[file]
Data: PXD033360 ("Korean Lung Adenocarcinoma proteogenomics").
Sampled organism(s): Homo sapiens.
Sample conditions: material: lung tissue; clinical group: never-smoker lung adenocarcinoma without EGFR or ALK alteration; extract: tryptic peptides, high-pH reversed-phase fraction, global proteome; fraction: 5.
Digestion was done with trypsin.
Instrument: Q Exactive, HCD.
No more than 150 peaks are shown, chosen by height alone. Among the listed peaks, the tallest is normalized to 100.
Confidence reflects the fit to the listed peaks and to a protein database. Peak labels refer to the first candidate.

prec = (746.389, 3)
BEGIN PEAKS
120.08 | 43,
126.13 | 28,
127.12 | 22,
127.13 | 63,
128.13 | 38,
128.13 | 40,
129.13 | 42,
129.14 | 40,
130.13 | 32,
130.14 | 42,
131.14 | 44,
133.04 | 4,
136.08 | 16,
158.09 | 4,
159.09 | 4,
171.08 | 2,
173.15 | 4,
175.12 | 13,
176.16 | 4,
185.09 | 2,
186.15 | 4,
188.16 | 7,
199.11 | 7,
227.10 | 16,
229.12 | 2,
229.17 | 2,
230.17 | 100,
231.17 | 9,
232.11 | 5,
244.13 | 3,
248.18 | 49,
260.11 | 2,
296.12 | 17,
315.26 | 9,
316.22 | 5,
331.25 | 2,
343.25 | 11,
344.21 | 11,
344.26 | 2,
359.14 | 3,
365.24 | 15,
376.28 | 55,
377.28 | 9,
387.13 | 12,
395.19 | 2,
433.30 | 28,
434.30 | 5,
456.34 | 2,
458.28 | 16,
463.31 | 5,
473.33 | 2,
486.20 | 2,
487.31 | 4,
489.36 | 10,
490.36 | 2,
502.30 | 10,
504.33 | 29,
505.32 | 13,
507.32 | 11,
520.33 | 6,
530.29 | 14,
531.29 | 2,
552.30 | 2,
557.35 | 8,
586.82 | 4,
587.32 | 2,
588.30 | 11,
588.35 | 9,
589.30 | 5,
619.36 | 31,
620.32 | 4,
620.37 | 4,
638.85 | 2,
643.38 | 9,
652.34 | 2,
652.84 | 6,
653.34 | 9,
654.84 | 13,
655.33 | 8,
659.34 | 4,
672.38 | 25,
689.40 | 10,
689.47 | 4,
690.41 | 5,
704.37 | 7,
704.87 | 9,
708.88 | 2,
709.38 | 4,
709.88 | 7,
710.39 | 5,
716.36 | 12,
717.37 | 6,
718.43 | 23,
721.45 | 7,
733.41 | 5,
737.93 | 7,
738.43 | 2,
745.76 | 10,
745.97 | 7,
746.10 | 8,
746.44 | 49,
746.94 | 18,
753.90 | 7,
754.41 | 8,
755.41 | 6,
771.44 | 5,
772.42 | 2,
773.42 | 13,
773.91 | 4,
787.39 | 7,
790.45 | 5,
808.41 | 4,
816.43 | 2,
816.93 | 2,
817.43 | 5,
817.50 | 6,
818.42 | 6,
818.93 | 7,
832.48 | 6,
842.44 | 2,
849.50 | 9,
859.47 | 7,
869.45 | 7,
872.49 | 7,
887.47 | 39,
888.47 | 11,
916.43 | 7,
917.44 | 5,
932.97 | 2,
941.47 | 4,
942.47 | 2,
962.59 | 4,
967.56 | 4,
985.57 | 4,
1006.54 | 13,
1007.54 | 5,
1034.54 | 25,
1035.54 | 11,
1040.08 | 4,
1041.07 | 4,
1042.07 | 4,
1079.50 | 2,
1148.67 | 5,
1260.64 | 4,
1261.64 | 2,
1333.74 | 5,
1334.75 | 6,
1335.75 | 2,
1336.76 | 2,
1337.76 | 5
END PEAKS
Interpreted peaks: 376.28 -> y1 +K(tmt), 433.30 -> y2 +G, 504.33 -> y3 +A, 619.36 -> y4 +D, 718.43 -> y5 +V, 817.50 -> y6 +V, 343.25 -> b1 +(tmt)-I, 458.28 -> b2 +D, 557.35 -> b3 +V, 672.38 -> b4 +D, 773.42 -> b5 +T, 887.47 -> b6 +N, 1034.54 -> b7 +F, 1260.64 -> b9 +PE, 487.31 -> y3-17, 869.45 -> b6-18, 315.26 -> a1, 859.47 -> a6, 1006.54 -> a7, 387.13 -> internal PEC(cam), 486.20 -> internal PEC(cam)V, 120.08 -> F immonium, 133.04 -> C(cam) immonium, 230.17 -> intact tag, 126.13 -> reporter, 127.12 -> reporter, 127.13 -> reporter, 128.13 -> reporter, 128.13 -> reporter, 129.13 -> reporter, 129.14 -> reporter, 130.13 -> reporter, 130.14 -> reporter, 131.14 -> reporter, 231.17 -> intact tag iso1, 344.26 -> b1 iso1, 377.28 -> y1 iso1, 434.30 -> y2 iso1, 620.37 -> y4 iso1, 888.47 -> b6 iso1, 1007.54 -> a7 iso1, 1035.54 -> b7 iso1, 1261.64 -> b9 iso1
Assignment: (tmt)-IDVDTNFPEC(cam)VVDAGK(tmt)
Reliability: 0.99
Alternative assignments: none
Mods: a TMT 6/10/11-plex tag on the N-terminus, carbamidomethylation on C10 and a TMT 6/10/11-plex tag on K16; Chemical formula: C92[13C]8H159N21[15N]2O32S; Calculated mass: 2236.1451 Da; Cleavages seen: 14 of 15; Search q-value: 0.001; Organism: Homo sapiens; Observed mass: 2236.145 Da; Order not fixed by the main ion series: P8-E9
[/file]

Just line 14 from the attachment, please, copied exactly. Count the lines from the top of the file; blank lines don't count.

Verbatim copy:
128.13 | 38,